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Forward Thinking Magazine : August 2010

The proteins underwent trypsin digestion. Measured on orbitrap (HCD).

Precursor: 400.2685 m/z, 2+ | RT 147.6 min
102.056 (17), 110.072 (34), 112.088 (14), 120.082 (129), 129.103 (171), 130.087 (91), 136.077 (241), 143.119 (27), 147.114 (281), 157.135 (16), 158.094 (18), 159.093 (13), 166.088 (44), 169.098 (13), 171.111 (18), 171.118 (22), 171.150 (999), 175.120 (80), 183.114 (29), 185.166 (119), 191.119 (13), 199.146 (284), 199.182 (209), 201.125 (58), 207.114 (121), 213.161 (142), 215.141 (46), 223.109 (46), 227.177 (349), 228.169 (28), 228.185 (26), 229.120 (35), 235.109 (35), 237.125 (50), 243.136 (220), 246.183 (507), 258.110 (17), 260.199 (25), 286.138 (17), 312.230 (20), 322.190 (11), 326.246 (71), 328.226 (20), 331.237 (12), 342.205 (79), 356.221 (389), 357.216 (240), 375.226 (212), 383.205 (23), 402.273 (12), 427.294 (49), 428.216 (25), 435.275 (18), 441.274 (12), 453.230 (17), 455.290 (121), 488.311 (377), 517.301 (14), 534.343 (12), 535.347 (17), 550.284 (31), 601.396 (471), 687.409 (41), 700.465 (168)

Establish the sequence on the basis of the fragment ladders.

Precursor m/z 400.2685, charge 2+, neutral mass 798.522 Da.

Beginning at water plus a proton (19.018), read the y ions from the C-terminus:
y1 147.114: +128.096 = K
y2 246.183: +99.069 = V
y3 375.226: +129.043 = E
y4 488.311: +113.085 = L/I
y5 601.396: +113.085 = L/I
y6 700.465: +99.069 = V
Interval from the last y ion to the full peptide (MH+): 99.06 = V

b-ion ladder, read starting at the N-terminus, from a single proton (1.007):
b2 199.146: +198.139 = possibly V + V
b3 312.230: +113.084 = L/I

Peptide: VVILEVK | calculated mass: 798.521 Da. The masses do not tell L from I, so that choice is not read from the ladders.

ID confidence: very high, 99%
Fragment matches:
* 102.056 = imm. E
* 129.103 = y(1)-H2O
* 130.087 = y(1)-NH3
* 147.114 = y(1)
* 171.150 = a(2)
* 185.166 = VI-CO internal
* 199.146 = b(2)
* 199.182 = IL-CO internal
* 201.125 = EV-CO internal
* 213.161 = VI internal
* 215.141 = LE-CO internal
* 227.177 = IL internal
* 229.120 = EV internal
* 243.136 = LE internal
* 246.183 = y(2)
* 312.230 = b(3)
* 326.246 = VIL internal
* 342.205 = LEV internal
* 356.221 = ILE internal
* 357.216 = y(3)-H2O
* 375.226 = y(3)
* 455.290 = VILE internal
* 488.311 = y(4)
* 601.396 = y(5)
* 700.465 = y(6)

15 Techtalk Where does Australia fit in? Table 3 : EET model (from Table 2) Australia (1 July 1988 – 30 Jun 07) TTT Australia (from 1 Jul 07) TTE New Zealand (current) TTE Contribution $100.00 $100.00 $100.00 $100.00 Within tax free threshold Above tax free threshold Tax Rate Assumptions 25% benefits 15% conts 12.5% earnings1 0% benefits 15% conts 12.5% earnings1 16.5% benefits2 15% conts 12.5% earnings1 21% conts 15% earnings3 Tax on conts - $15.00 $15.00 $15.00 $21.00 Net in fund $100.00 $85.00 $85.00 $85.00 $79.00 Net investment return 4 $61.05 $44.29 $44.29 $44.29 $39.79 Fund value at retirement $161.05 $129.29 $129.29 $129.29 $118.79 Tax on benefit $40.26 - $21.33 - - Net benefit $120.79 $129.29 $107.96 $129.29 $118.79 NPV of tax paid 5 $25.00 $19.72 $32.97 $19.72 $26.24 It is interesting to note the evolution of the Australian superannuation system in terms of this taxing point representation. Prior to July 1983, the Australian superannuation system was best represented as EEE, being generally free from tax at any of the taxing points (with the exception that 5% of lump sum benefits were included in the individual’s assessable income). With the 1 July 1983 introduction of benefits taxation, the Australian superannuation system evolved into an EET structure. However, from 1 July 1988 when contributions tax and earnings tax were introduced, the system may have been labelled TTT, with taxation on contributions, earnings and benefit payments, albeit at concessional rates at all points. Since the 1 July 2007 removal of most benefits taxation, the Australian superannuation system is perhaps best represented as TTE, as noted in Table 1. Labelling the Australian model as TTE is unflattering, and not an accurate indication of its true status in terms of tax concessionality. When the concessional rates of tax applicable at the various taxing points are incorporated into the analysis, the Australian system looks relatively attractive. Table 3 extends the analysis method used in Table 2 (retaining the general EET example as a reference point) to the specific situations, Australia (pre and post 1 July 2007) and New Zealand. Table 3 demonstrates that the current Australian regime is an attractive alternative based on the assumptions used. Source: Adapted from Warburton & Hendy, International Comparison of Australia’s Taxes (2006) 228, sourced from Whitehouse (1999). Assumptions: 1 Earnings comprise 50% income taxed at 15%, 50% capital gains of which 100% attracts 1/3 CGT discount. 2 Lump sum benefits in excess of tax free threshold, or pension benefits taxed at marginal rate of 31.5% less 15% rebate. 3 Earnings are 50% income taxed at 30%, 50% capital gains which are tax free. 4 10% pa return (nominal), 5 yr investment term. 5 10% pa discount rate.